Post-campus activism
Posted: 10 June 2009 07:59 AM   [ Ignore ]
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When I began atheist activism in the early nineties, I was in my early twenties, and always the youngest person in a roomful of seniors. Now there are more freethought groups and they can attract relatively younger members—they now include middle-age ones. Sometimes, in my early forties, at some events, I am STILL the youngest person in the room.

Recently, on another forum, an older atheist offered unsolicited help for any younger atheists looking for advice.  Of course experience is invaluable.  But it got me thinking that the teenage, twentysomething, and thirtysomething people who’ve made such a difference in activism in other areas of politics and culture have as much to teach the older set.

Nationally, the Secular Student Alliance (http://www.secularstudents.org ) and the Center for Inquiry on Campus program (http://www.centerforinquiry.net/oncampus/ , formerly the Campus Freethought Alliance), support college groups. Some school groups wouldn’t exist without them.  But do twentysomething heretics feel much need to return the favor and go outside their age groups for freethought activism?

The offline groups I’ve dealt with lean toward my age or older, not younger. And national freethought conventions are still pretty gray. I’ve seen college-age people come once to the Meetups of groups of older members, then not come back. As I see it, they don’t want to discuss whole books or listen passively to slow, dry talks that have no accompanying media. Or be in discussions strictly controlled by organizers better known for seniority or enthusiasm than for moderation ability. Or focus on narrow or theoretical topics to the exclusion of interdisciplinary or practical ones. Or, on a purely social level, be limited to mingling with people of their parents’ age and older.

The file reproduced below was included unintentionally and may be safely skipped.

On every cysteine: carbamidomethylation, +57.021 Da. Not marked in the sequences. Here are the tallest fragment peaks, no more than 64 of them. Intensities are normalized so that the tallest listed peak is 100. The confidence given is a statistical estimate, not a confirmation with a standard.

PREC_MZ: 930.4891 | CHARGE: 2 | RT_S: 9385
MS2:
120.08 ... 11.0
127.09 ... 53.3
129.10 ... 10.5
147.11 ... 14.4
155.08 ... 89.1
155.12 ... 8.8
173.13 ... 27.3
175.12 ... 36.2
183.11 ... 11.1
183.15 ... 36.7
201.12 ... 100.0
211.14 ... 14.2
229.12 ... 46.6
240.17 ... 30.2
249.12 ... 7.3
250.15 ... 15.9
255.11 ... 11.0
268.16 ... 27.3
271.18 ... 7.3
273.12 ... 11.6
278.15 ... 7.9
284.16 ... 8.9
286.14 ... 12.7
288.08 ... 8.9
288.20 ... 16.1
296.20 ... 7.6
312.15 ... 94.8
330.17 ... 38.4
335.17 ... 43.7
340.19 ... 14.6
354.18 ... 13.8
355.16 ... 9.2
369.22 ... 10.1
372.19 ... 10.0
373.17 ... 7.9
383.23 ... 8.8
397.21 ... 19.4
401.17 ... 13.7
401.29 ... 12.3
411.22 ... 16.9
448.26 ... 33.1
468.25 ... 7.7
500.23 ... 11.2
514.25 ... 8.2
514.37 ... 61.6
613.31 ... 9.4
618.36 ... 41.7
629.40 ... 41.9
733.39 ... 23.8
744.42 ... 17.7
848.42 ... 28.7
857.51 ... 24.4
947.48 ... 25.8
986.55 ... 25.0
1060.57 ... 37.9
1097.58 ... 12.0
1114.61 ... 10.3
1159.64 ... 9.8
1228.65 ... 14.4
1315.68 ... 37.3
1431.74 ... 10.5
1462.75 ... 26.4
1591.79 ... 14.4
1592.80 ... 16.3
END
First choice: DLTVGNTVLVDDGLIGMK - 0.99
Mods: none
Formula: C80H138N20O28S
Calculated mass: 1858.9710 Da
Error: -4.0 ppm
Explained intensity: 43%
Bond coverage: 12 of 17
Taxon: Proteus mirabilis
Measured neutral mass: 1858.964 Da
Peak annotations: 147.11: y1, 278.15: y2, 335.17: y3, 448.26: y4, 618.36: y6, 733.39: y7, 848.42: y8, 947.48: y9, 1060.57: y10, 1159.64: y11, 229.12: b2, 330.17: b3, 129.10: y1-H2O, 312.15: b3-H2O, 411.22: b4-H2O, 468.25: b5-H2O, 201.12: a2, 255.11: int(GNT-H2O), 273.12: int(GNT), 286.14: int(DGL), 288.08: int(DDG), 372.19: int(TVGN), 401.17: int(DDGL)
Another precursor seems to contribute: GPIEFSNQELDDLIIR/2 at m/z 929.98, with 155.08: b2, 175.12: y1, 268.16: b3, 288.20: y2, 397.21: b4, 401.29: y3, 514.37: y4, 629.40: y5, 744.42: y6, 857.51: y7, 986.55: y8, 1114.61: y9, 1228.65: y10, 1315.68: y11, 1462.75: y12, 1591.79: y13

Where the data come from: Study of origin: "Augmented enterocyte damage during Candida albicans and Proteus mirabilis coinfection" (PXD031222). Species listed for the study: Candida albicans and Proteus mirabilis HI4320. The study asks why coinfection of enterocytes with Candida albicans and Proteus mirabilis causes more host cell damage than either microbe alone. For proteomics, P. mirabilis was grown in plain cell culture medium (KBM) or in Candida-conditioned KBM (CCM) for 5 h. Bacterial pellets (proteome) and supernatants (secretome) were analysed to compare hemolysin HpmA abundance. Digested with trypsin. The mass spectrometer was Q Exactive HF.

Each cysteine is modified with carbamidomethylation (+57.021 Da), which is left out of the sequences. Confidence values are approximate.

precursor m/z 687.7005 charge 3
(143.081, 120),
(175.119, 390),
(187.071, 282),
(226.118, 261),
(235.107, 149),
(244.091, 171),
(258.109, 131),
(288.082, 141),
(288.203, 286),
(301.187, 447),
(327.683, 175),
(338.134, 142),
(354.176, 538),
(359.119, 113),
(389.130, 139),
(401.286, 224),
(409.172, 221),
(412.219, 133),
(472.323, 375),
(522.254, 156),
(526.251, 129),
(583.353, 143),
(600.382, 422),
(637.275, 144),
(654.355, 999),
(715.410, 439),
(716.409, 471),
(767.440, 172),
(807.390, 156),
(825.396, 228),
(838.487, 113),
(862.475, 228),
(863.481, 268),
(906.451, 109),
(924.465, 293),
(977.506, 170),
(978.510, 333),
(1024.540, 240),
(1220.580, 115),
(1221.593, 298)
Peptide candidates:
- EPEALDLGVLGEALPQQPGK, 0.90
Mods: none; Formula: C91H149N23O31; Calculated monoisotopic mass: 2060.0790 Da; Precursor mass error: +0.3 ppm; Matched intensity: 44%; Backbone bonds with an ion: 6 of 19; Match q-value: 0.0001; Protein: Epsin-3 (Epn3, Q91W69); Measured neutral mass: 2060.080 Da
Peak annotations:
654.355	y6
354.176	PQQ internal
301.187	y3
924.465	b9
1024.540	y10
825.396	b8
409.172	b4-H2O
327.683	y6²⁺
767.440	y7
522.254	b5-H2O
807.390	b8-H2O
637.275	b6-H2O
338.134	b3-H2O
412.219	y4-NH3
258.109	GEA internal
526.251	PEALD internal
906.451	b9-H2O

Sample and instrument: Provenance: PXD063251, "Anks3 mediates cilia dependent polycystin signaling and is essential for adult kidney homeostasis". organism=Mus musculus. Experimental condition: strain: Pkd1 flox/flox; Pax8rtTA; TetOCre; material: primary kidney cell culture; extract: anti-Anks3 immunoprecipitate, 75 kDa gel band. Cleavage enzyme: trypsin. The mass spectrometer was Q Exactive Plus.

Freethought is growing throughout the whole population. But organized freethought will continue to stagnate or grow slowly without some serious influence from Generation Y (and eventually Z), and some serious change from those that preceded them. It’s hard for any movement to try for multigenerational membership. But I don’t think ours is trying at all.

Anyone younger got some advice for THIS older atheist?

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Posted: 26 August 2009 04:18 PM   [ Ignore ]   [ # 1 ]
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Advice on what you can do as an activist? Or advice on how to expand the movement to younger generations? Or both?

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